In accordance with norms Goodman established on the basis of his work in Gestalt theory, physical attraction and physical hostility on Anarres are left to the self-regulation of the organism.8 Sexually, anything goes between consenting adults or adolescents, and coyness is replaced with an open invitation to “copulate.” As for less gentle impulses, the Anarresti, though innocent of weapons, accept nonlethal physical hostility so casually that a hand-to-hand fight has to be “interesting” to draw spectators. The loser of a fair fight is neither expected nor inclined to harbor a grudge, any more than one partner in a sexual encounter makes a claim on the other of the “Does this mean we’re engaged?” sort: the fight, like the sex, is a “gift.”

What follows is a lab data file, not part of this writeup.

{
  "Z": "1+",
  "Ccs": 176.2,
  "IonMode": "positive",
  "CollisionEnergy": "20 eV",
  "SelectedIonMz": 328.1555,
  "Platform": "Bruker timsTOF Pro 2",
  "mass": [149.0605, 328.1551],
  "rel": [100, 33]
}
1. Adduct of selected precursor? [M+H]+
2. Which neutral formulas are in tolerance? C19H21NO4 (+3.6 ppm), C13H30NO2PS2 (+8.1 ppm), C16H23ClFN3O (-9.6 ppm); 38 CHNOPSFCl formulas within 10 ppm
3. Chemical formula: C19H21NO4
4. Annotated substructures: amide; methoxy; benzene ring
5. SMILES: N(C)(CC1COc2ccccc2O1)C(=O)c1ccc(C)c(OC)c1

But it is not a utopia Le Guin portrays. At the age of one hundred and seventy the Odonian colony on Anarres has in some respects lapsed from its earlier ideals. Its prolonged isolation has made it xenophobic towards Urras, quite against anarchist ideals of human cooperation and solidarity across political boundaries; the administrative syndicates have developed informal hierarchies, hardening into bureaucracies and clinging to powers acquired during long-past emergencies; custom has made most persons ashamed to refuse postings even when acceptance means being separated for years from a mate or from one’s chosen work. This state of affairs, however, is not to be read as an implied criticism of anarchist theory. That institutions promoting freedom can decline into hierarchical and authoritarian ones is freely acknowledged by anarchists generally, notably by Kropotkin in his discussion of the medieval guilds in Mutual Aid. Anarchists regard social (but not state) control of the means of production and decentralized, federal organization of society as highly desirable but not infallible means to a libertarian end; social life is regarded as a continual striving against both tyranny and decadence of freedom alike.